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What The Agricultural Bill Means For UK Farmers

by Nannette Kendrick 8 months ago in business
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The Common Agricultural Policy (CAP) is no more, at least not for farmers in the UK.

What The Agricultural Bill Means For UK Farmers
Photo by Federico Respini on Unsplash

The Common Agricultural Policy (CAP) is no more, at least not for farmers in the UK. Under the terms of the Agricultural Bill, it has been replaced by the Environmental Land Management (ELM) scheme.

The basics of CAP

CAP supported farmers through the Basic Payments Scheme. This essentially pays farmers based on the amount of land they farm. On the one hand, this meant that it had the benefit of simplicity. On the other hand, linking BPS payments to the amount of land farmed inevitably benefits larger farms over smaller ones.

The nature of CAP also encourages unsustainable practices. Rewarding productivity may seem like a reasonable approach. The problem is that maximizing productivity often conflicts with environmental and social protection.

In particular, CAP has long been notorious for encouraging the production of vast surpluses e.g. “wine lakes”. These subsidized products may then end up being sold off at discounted prices outside the EU or destroyed. Both options have serious negative consequences for the environment and for society in general.

The basics of the ELM

At a high level, the ELM is broadly similar to the BPS. It aims to reward farmers for producing “public goods” including and especially, food. In practice, however, the ELM also makes it possible to reward farmers for performing their role as custodians of the countryside.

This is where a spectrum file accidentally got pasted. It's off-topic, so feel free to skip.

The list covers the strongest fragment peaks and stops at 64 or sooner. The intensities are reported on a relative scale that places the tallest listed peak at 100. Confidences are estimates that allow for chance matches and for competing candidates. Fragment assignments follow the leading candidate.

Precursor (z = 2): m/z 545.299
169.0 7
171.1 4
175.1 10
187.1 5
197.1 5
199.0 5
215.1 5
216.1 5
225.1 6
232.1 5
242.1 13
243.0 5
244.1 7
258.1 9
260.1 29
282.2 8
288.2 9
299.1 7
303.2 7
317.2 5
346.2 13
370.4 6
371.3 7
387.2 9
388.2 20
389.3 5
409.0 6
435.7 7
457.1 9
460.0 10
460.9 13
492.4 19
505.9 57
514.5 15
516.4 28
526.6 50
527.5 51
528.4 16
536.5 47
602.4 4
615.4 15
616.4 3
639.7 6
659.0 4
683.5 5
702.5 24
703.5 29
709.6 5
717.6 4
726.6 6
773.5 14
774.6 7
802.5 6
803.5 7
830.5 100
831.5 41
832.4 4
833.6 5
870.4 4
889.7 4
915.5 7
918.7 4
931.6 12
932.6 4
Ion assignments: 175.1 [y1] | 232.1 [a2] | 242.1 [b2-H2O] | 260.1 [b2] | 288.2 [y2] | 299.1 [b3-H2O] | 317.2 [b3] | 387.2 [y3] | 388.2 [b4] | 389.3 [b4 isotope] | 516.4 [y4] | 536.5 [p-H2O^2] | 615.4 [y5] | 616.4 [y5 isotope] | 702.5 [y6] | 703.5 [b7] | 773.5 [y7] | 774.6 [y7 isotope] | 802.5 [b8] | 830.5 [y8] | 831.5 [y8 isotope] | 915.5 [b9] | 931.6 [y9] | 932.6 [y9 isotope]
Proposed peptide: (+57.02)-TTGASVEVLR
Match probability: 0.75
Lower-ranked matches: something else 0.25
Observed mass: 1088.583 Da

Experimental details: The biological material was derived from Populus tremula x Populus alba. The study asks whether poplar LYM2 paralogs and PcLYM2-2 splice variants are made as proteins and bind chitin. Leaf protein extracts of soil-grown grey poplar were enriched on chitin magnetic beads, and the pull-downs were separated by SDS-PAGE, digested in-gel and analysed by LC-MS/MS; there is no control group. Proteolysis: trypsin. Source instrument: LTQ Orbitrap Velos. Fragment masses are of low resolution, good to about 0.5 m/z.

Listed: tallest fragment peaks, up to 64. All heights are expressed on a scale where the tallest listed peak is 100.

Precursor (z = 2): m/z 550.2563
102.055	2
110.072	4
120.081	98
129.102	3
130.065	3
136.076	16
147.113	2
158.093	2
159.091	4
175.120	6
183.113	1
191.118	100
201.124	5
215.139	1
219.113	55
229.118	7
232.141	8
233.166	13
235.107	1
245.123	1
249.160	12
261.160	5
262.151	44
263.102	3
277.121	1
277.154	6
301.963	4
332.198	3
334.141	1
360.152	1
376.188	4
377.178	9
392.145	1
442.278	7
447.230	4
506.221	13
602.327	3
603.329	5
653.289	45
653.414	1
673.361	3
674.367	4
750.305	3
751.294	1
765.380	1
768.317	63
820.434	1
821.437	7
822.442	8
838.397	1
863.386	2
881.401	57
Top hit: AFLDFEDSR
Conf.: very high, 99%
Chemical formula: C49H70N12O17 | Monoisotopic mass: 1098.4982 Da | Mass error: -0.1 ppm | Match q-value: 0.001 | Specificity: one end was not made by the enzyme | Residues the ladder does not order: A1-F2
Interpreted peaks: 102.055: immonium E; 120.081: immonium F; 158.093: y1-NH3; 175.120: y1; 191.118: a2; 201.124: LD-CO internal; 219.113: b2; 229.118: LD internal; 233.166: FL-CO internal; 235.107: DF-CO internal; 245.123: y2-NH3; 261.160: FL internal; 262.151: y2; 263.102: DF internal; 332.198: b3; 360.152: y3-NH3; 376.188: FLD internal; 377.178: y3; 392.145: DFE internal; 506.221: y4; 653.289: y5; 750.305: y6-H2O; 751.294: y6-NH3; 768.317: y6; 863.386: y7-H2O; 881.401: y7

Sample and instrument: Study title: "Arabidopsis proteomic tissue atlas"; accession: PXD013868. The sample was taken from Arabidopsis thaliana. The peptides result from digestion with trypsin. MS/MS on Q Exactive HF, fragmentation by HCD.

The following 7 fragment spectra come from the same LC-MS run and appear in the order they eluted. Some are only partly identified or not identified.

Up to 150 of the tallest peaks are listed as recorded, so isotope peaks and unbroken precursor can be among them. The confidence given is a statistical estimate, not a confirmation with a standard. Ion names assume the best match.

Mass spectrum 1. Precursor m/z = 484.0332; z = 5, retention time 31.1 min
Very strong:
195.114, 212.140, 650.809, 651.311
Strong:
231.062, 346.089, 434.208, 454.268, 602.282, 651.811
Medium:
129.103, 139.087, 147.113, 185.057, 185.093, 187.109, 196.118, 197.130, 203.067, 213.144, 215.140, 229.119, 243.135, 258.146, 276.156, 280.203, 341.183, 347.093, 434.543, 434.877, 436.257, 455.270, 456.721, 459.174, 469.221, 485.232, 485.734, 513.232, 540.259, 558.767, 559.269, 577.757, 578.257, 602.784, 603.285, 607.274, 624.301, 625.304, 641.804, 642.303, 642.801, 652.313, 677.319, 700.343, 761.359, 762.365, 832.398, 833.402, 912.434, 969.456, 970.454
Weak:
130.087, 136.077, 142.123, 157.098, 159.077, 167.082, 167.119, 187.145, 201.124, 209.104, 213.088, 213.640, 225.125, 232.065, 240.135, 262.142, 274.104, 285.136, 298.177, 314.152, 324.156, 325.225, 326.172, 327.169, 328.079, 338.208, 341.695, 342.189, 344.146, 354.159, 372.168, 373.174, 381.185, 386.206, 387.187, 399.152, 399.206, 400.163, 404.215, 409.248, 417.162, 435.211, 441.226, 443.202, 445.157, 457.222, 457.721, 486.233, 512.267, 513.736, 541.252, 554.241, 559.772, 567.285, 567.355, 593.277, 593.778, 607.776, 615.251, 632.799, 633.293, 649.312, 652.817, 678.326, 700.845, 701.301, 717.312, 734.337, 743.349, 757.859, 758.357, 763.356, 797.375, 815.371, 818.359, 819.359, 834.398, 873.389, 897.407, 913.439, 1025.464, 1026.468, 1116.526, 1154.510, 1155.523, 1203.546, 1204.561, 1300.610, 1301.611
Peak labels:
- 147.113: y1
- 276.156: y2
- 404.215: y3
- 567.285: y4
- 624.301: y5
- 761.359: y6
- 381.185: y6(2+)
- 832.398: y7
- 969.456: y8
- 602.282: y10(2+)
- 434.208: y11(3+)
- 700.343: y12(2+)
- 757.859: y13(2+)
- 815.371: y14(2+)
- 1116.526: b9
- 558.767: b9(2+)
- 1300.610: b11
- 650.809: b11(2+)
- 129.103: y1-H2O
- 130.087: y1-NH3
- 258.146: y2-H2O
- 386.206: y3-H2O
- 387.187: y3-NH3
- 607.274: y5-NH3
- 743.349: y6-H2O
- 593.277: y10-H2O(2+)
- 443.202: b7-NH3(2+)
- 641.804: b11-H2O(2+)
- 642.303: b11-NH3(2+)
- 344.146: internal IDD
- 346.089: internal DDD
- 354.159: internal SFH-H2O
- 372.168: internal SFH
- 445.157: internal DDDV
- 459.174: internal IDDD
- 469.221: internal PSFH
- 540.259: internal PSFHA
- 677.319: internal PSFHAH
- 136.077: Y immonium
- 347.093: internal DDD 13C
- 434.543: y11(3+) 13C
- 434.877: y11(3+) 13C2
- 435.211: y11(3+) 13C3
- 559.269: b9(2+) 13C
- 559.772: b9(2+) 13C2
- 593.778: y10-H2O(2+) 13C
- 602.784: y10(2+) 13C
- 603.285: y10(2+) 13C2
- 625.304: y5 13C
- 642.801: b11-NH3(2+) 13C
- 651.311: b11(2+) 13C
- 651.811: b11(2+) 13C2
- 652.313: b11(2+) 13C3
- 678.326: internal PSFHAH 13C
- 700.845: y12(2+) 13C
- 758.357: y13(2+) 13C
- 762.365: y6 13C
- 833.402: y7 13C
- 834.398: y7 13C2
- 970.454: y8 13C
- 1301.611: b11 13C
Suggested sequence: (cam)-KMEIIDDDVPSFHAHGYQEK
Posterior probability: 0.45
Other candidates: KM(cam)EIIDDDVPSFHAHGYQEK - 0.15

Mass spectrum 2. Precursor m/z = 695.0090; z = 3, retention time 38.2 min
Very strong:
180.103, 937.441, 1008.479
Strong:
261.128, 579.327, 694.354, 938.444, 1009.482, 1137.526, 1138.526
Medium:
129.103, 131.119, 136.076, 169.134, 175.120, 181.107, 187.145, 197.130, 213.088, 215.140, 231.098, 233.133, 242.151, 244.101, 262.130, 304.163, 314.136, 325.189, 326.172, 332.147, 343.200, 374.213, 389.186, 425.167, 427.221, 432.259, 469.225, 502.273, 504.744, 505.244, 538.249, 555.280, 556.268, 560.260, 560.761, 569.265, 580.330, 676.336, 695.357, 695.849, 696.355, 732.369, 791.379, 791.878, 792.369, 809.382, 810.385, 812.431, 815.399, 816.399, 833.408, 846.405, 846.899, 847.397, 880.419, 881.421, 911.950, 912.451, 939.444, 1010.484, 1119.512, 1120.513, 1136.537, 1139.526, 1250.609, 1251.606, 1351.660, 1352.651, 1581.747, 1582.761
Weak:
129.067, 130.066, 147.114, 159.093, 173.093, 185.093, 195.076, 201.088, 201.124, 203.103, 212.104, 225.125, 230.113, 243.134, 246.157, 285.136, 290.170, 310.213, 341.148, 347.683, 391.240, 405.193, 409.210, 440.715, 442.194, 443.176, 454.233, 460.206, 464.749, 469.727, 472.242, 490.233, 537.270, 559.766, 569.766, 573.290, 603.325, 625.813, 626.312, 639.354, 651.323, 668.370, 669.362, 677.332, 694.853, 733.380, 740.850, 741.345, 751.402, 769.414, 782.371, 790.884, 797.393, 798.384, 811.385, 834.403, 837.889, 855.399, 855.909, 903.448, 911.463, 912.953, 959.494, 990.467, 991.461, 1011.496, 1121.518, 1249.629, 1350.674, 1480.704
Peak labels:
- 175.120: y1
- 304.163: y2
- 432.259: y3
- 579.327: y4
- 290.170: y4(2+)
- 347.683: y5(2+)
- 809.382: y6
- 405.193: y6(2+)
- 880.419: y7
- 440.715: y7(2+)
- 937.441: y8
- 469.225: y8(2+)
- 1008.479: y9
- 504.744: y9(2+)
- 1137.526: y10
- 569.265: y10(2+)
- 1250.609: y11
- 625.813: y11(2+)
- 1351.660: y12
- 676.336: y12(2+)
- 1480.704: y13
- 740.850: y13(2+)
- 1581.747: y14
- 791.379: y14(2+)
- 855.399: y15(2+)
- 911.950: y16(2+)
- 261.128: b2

The ELM specifically references agriculture’s role in protecting and improving the quality of soil, water and air. It also highlights the aims of enhancing wildlife, reducing flooding and tackling the effects of climate change. The reference to air quality suggests that the government sees the Agriculture Bill as a way to help it meet its commitment to reach net-zero emissions by 2050.

The ELM in more detail

It probably only took the Queen a few moments to sign off the royal assent. Getting to that point, however, took about two years, more than 100 hours of parliamentary debate and countless hours of work behind the scenes.

Over the course of this time, the content of the bill changed significantly. In particular, it incorporated far more content relating to food production, security and standards. It specifically recognizes that future trade deals could have an impact on farmers in the UK. Here is a quick overview of the key changes between the original and final versions of the bill.

Food security

Given the impact of Brexit and COVID19, this might well have been included even without input from the farming industry. The bill explicitly requires the government to produce a tri-annual report on food security and to present this to parliament.

At present, the first report is scheduled for the end of this year. It will look at the impact of COVID19 and various other topical issues related to food production. Significantly, one of those issues is consumer confidence. This could be a nod towards the importance of maintaining food safety standards even if it meant passing over potential trade deals.